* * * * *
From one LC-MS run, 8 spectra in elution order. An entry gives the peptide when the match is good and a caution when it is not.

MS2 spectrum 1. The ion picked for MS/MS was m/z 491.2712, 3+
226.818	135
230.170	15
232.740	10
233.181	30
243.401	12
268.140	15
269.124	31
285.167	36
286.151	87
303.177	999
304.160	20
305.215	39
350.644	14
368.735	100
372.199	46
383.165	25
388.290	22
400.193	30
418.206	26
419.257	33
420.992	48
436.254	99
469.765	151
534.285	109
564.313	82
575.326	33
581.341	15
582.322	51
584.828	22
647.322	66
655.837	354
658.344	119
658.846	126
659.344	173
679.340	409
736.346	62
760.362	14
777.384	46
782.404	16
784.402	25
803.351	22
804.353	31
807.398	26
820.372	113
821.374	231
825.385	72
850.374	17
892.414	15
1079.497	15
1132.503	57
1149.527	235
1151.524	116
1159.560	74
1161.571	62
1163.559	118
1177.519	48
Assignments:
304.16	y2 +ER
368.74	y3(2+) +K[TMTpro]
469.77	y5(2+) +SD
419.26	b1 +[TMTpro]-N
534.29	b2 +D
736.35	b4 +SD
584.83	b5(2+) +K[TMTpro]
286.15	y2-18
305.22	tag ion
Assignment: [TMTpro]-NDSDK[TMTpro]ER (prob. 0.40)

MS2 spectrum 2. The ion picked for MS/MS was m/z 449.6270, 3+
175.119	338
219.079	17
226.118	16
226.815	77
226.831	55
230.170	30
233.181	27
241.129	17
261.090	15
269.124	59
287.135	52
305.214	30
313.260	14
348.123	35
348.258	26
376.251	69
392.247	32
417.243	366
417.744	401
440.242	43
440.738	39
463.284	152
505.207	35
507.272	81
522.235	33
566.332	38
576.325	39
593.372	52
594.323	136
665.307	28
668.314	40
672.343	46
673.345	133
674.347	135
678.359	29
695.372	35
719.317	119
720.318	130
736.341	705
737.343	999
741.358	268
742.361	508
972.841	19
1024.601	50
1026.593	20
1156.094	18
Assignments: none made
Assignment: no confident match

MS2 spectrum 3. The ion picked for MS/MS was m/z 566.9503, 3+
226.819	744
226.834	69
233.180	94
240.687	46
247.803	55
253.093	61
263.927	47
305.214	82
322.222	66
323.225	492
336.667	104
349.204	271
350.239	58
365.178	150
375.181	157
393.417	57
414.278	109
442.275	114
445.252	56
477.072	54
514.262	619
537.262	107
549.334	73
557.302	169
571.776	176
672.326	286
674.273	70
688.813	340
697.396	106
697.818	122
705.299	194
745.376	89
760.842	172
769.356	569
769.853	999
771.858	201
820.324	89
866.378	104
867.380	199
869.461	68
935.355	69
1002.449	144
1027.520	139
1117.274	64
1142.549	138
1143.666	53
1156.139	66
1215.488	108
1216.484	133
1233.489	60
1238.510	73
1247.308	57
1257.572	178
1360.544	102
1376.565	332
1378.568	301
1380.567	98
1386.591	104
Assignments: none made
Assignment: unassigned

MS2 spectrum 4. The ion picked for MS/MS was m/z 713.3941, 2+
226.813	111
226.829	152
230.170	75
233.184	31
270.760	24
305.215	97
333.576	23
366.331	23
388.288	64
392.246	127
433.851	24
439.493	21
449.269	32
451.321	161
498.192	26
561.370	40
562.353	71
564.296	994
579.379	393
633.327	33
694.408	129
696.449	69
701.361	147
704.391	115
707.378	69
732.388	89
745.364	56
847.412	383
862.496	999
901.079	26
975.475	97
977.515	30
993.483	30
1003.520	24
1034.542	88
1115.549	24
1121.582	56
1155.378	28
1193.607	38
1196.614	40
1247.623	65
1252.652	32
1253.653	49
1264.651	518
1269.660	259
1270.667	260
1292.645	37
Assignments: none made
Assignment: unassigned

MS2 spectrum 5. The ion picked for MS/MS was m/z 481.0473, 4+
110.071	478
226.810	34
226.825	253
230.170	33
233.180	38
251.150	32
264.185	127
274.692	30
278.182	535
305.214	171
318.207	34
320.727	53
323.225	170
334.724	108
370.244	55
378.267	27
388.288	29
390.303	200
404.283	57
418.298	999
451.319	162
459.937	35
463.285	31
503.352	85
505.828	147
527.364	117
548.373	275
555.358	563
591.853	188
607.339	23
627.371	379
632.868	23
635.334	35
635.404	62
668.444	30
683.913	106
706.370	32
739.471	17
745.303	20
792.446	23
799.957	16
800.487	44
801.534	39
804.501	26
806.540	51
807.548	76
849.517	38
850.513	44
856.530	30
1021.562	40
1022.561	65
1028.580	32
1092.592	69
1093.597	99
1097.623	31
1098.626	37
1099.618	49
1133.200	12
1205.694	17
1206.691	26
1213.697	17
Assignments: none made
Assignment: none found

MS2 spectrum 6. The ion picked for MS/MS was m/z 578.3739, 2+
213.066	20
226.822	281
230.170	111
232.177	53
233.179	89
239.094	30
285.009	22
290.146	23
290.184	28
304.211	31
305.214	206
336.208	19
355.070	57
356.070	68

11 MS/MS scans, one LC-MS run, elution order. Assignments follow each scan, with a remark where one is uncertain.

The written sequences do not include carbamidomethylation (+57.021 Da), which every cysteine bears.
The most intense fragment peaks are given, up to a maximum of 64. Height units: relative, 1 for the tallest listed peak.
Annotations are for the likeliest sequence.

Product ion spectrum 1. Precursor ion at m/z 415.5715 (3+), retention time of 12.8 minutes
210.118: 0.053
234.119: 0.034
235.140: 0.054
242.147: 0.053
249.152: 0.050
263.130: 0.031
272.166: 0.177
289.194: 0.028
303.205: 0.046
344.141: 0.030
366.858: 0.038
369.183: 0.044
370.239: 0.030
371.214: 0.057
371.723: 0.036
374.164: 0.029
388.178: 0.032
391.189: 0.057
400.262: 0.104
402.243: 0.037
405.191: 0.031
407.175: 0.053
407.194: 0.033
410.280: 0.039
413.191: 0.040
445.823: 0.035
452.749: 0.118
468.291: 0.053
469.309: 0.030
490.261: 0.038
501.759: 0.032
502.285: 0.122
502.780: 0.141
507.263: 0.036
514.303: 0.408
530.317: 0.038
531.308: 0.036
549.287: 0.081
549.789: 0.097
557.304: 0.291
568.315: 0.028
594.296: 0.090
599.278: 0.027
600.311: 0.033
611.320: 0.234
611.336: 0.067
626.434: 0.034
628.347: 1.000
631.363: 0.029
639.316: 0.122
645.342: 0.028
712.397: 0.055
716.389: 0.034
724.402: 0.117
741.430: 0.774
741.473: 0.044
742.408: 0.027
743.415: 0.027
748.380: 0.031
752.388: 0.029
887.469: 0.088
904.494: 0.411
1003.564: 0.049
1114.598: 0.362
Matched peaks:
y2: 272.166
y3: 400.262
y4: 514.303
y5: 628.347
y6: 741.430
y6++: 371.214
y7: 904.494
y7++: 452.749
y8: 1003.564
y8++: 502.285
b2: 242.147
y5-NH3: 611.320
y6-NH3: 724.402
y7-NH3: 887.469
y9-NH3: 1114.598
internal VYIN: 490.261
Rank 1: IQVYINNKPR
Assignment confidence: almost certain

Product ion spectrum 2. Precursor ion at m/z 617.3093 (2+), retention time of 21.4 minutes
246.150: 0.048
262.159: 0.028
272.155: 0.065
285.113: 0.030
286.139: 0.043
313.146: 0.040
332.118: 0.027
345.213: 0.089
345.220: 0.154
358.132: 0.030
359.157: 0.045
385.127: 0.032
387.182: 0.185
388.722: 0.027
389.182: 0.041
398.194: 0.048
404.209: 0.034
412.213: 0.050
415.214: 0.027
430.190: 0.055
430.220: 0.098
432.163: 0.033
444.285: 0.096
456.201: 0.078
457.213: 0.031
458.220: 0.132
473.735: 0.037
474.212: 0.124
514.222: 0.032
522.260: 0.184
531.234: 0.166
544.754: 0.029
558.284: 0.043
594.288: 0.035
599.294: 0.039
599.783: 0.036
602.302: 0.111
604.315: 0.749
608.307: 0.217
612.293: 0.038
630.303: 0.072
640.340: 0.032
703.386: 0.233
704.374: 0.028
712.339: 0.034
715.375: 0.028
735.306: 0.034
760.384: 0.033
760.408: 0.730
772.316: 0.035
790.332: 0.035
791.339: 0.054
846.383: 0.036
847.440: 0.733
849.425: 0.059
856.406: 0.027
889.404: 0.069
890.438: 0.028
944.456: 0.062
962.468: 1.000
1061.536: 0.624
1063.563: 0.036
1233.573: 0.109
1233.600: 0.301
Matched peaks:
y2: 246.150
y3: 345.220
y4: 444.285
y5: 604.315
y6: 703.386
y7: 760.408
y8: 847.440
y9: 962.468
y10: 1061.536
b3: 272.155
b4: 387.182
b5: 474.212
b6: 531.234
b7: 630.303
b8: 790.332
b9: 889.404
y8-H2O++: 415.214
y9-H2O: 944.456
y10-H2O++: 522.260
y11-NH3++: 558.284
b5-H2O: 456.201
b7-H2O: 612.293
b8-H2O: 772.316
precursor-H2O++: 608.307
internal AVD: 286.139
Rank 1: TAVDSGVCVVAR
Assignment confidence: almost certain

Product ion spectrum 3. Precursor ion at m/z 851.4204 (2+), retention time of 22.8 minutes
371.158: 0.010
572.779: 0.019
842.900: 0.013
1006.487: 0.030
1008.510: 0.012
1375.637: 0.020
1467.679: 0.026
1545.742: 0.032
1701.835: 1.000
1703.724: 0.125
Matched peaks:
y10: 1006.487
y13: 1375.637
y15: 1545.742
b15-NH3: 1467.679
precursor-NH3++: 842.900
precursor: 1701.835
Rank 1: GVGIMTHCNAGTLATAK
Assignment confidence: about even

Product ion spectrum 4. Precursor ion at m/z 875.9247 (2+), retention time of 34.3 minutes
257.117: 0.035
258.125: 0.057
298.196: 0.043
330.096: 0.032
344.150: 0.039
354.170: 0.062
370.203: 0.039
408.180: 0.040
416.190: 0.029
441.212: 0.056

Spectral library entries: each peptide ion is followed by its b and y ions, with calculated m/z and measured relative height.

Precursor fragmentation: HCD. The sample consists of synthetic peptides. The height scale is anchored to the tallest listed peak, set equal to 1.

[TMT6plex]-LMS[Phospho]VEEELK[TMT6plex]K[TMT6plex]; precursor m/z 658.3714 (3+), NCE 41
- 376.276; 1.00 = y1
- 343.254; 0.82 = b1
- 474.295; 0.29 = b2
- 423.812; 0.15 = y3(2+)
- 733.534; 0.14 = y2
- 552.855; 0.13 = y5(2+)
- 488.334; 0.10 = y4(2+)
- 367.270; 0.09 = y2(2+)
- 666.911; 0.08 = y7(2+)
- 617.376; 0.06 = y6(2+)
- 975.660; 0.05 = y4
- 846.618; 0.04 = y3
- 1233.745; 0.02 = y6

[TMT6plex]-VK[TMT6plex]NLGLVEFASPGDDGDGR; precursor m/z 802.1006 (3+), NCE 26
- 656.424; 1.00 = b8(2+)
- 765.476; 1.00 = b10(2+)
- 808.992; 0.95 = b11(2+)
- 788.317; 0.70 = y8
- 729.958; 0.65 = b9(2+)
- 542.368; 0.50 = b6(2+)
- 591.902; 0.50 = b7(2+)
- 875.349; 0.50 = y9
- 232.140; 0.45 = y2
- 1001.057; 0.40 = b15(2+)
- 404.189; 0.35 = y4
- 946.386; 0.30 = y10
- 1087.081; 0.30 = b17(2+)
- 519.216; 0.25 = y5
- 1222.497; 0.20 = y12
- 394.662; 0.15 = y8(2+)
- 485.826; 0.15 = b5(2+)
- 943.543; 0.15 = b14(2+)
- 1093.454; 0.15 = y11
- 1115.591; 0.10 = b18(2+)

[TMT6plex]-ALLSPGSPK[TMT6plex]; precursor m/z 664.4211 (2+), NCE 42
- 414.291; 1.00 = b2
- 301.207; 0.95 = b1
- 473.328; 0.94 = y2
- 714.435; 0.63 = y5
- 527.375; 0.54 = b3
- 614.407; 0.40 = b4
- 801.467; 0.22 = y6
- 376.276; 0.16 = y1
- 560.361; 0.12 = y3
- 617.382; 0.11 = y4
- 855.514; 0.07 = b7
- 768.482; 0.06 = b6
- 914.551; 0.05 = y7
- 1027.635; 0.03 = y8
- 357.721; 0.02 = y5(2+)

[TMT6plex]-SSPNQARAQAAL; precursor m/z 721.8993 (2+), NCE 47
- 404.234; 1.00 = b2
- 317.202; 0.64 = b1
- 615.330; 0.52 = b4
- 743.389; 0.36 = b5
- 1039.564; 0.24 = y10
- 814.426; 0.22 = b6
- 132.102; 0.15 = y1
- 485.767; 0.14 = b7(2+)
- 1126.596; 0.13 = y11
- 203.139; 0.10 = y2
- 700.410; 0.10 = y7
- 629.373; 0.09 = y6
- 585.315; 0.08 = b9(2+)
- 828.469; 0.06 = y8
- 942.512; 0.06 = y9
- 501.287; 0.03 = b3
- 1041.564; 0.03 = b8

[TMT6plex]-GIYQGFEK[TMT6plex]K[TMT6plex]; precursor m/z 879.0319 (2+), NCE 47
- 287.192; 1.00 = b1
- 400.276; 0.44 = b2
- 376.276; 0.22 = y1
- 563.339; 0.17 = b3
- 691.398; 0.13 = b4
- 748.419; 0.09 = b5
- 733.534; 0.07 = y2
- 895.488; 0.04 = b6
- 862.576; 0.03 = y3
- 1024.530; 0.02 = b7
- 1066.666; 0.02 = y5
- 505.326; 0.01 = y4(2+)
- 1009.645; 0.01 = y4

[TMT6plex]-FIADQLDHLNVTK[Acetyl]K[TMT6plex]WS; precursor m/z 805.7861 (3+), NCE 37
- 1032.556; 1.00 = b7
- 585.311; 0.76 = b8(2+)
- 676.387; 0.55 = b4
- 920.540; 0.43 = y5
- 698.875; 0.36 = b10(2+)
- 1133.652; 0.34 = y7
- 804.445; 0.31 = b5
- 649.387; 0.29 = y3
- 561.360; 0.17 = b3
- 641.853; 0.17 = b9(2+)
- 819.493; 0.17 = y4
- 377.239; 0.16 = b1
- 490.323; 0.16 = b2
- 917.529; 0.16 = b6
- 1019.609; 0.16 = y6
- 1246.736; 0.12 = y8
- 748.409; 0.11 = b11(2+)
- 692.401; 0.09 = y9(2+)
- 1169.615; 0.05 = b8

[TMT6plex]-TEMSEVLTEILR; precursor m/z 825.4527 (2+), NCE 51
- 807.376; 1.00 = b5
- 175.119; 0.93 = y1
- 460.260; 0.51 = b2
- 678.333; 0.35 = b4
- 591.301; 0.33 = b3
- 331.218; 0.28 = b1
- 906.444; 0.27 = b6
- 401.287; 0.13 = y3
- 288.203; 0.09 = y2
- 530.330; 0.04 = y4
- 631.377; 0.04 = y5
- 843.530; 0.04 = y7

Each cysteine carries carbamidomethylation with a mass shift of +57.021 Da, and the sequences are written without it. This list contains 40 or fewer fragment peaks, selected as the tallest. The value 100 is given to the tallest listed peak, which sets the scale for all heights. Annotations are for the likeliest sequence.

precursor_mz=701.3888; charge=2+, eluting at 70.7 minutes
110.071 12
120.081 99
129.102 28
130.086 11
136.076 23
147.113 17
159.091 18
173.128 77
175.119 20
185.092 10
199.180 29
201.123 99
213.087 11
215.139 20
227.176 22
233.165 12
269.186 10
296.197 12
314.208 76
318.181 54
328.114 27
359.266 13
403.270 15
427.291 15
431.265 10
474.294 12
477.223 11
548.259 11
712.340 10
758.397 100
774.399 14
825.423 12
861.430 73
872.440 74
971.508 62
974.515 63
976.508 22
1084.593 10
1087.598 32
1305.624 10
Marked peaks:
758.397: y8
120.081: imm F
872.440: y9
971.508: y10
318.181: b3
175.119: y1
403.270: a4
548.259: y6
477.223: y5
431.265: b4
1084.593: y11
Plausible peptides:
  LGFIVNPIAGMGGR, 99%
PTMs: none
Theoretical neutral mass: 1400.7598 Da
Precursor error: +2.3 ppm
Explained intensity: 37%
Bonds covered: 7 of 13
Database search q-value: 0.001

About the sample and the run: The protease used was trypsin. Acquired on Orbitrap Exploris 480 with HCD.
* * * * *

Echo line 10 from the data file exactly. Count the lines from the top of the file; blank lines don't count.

285.167	36